Is digital recruitment preventing disabled people from getting jobs?
By David Cameron, CEO at SUSE
SUSE has been getting consistent feedback from our members that digital recruitment practices are now a significant barrier to supporting disabled people into work. It can be a time consuming and challenging new process, which makes life easier for employers but not applicants.
Recent research suggest that 91% of employers are now using digital sources to hire workers, often to the exclusion of other routes. Even the platforms used can be influential – 87% of recruiters use LinkedIn but only 55% use Facebook (where disabled people are more likely to have an account).
The Fair Chance Project
Earlier this year SUSE ran a short project that assessed the digital recruitment platforms of 6 employers to discover how well these are working for jobseekers who have a disability. We worked with employers from a range of sectors including a large high street retailer, a call centre, an international hotel chain and a professional cleaning contractor.
We carried out a range of activities including user testing sessions where disabled jobseekers made real applications on the employers’ sites and we met with employability workers and jobseekers to learn about their experiences.
Most of what we discovered was disappointing….
- In 100% of cases the jobseekers who tested the sites were not able to complete the online application process without assistance, therefore they could not apply for the job. Many recruitment sites are confusing, there was often too much jargon and online tests can be a particular barrier. Some sites ‘time out’ – creating stress and frustration for the job seeker.
- Many employers still offer some alternatives to digital platforms options – but these may need to be negotiated on a case by case basis, which can be difficult for many jobseekers.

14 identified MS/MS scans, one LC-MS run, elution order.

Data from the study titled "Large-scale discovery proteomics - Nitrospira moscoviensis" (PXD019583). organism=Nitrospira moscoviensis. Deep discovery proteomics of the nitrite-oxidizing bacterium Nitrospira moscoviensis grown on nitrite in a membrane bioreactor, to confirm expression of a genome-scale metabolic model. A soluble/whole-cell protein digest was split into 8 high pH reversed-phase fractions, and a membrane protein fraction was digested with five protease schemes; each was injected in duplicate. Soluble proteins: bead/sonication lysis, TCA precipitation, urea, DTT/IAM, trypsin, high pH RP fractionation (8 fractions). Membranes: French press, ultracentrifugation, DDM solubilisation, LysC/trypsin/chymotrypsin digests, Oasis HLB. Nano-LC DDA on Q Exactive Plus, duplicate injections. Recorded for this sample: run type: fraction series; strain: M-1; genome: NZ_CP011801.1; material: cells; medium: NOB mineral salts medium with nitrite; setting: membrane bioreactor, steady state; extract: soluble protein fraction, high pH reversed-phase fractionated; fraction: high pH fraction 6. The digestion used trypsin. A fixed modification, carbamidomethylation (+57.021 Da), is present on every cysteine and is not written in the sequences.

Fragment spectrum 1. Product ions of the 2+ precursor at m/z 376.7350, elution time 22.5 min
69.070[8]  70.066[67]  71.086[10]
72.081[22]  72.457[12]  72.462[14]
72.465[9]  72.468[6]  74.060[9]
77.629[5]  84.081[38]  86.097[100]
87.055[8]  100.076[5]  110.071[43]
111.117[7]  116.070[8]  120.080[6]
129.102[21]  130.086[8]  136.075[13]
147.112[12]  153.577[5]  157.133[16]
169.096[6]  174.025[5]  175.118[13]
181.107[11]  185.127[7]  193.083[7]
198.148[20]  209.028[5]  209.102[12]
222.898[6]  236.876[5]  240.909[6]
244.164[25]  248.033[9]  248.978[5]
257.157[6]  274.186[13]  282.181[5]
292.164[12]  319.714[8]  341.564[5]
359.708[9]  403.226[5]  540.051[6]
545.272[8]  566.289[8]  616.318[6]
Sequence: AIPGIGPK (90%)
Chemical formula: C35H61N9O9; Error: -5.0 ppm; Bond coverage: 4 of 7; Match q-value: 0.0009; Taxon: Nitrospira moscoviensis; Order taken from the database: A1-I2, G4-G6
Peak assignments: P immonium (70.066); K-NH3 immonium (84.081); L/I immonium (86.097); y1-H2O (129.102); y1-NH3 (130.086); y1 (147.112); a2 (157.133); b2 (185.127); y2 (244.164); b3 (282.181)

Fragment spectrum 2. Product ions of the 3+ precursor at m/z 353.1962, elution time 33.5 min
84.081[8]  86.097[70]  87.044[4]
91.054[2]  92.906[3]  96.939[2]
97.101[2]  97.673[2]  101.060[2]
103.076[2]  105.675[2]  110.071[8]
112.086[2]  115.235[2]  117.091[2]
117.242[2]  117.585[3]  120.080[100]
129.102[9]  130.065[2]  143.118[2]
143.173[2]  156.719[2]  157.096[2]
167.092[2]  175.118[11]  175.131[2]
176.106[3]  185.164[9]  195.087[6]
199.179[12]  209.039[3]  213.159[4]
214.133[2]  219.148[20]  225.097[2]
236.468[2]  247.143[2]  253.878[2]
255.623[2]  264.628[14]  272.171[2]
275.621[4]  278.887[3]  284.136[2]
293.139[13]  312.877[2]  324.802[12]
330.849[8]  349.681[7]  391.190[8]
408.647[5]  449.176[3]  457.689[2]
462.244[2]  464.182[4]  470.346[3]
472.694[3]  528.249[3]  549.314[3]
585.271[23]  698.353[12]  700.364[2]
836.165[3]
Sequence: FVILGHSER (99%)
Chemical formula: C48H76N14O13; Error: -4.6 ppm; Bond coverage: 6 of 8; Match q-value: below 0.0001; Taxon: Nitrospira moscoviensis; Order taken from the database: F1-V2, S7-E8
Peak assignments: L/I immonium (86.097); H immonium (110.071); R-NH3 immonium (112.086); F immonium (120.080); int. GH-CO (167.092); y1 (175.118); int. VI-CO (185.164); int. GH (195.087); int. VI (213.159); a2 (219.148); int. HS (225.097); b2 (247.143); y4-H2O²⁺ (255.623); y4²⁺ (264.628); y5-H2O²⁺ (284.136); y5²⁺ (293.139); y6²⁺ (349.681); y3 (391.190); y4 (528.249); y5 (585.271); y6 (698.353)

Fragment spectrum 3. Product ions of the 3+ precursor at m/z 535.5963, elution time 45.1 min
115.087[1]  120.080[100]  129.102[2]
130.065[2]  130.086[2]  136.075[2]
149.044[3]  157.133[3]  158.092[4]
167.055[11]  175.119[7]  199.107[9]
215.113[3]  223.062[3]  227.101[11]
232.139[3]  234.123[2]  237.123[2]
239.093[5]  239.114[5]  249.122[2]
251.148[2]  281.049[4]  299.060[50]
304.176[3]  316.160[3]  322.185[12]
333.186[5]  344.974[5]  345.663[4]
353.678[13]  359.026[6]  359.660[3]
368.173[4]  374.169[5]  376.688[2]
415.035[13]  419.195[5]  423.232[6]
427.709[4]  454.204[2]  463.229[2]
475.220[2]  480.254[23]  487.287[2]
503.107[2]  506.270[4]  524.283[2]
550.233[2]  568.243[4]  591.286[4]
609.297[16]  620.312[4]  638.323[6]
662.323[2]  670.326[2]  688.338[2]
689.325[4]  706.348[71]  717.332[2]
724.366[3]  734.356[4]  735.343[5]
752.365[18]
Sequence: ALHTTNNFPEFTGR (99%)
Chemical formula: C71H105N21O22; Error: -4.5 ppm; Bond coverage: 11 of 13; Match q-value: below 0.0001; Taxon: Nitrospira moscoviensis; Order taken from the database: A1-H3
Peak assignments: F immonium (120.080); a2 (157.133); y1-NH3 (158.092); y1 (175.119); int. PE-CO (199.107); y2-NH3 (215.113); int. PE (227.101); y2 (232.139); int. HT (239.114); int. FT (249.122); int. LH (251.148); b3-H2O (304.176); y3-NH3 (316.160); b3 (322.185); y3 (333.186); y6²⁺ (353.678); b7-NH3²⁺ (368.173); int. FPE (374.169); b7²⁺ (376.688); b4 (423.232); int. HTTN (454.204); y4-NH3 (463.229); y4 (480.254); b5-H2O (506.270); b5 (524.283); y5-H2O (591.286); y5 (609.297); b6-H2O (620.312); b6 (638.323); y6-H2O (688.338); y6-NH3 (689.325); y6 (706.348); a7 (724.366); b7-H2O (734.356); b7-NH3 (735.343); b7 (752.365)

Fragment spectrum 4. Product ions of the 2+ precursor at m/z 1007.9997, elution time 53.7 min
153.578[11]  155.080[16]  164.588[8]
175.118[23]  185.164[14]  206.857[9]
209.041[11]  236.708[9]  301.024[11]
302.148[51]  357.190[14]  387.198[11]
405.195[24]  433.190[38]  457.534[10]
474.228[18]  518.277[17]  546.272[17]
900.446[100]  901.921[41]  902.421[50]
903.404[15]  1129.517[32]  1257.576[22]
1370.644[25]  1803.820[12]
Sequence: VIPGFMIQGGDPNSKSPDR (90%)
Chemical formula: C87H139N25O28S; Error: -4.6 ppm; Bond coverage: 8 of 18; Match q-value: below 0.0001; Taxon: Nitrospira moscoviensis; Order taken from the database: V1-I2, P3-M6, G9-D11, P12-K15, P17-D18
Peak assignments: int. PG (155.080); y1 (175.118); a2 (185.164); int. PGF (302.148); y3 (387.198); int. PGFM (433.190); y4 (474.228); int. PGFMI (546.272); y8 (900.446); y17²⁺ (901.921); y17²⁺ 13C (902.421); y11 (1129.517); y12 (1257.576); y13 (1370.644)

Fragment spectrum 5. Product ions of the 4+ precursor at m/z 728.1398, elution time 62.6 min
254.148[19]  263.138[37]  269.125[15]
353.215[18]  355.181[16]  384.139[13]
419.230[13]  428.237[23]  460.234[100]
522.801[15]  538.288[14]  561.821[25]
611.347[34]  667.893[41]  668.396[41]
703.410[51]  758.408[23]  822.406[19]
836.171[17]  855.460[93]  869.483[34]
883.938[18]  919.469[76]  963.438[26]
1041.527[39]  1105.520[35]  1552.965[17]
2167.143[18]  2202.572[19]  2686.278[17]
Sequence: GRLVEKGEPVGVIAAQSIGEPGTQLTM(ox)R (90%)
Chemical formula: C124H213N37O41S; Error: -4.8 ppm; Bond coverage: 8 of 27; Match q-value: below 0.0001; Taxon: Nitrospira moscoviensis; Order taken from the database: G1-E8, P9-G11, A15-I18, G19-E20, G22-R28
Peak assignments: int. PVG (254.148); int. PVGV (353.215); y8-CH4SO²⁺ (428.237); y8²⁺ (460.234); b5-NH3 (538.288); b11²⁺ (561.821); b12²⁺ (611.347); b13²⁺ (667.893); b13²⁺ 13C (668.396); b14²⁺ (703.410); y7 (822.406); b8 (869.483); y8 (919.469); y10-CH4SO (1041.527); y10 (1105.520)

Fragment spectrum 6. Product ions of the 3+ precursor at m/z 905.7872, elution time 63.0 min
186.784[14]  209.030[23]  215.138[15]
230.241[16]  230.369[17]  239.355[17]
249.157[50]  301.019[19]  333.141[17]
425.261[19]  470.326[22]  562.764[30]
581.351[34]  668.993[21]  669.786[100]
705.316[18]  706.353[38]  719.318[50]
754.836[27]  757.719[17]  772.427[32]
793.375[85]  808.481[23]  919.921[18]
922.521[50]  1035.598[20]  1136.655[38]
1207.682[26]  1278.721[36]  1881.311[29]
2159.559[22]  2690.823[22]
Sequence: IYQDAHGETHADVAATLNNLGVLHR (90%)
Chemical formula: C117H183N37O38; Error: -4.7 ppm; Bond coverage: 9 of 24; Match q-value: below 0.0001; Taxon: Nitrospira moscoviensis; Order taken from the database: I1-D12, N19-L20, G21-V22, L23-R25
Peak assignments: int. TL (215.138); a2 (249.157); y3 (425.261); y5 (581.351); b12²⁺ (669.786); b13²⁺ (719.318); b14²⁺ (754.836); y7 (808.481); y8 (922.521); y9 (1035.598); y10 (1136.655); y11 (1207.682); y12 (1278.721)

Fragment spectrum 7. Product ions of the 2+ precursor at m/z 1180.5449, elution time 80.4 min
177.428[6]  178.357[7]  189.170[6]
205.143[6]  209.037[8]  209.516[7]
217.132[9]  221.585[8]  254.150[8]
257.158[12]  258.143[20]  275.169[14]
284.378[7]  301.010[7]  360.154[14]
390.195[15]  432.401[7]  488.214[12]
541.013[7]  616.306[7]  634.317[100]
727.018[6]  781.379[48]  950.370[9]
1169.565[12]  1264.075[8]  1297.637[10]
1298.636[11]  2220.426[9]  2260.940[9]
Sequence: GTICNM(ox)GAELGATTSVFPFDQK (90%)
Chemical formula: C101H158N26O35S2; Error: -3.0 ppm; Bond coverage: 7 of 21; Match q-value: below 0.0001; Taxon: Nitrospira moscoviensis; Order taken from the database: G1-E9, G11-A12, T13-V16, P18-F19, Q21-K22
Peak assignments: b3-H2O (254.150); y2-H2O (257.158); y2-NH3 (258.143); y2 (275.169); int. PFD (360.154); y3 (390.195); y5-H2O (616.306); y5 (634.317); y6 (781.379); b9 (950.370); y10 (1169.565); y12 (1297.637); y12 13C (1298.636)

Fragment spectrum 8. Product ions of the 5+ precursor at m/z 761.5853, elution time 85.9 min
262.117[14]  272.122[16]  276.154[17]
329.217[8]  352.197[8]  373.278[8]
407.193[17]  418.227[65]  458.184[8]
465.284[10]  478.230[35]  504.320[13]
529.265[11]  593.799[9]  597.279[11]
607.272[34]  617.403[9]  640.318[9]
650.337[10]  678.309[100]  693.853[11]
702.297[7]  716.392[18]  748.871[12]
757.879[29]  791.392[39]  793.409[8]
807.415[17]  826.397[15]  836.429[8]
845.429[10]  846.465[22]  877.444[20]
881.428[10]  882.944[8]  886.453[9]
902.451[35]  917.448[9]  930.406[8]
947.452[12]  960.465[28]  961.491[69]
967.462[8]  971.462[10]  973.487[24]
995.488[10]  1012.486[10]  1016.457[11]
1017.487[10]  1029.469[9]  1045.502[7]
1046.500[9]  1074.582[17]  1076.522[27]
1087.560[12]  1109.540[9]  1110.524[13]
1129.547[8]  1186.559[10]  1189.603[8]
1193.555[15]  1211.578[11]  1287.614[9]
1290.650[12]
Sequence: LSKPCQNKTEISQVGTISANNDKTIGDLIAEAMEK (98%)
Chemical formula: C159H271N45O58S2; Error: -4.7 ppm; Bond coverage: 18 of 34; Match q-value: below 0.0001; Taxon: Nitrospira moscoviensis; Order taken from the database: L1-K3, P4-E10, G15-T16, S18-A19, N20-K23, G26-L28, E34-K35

- The local managers we spoke to did not have much knowledge of particular CSR policies their employer had committed to and seemed unsure of their own role in achieving the ambitions the business had set.
- Local managers tracked and monitored diversity and inclusion in their recruitment processes but they did not have accurate data on the number of people with disabilities currently in their workforce.
- There was some good local practices that produced a range of positive results – but there wasn’t much evidence of these being disseminated across the wider business.
- All processes tended to rely on an expectation the applicant is digitally confident and has access to appropriate hardware. In reality many clients do not have access to digital equipment at home.
- HR staff often don’t know much about their online recruitment processes – they had not tested their own websites. Third party sites are a particular problem and HR professionals had limited influence over the digital recruitment platforms that were used, input on their design or future development.
- The process of sifting applications and progressing only those who meet specific requirements (or match an algorithm such as key words) is cost effective for employers. However, this does not take into account the impact on the applicant. Many disabled jobseekers lack confidence, have experienced multiple rejections, or have had episodes of mental ill health. In many cases the job seeker does not receive any notification when their application has been unsuccessful or an explanation why. The online application process may be detrimental to the health and well-being of jobseekers and actually push people back instead of moving them forward.
- Some employers do not allow jobseekers to apply again until a specific timescale has elapsed e.g. 6 or 12 months. There’s no explanation provided as to why this should be the case.
……If you’ve read this far – hopefully this will give you some food for thought on how your business is recruiting.
In the new year I’ll be posting some recommendations on how you can ensure your digital recruitment is accessible for everyone – and allowing disabled jobseekers to compete fairly for vacancies.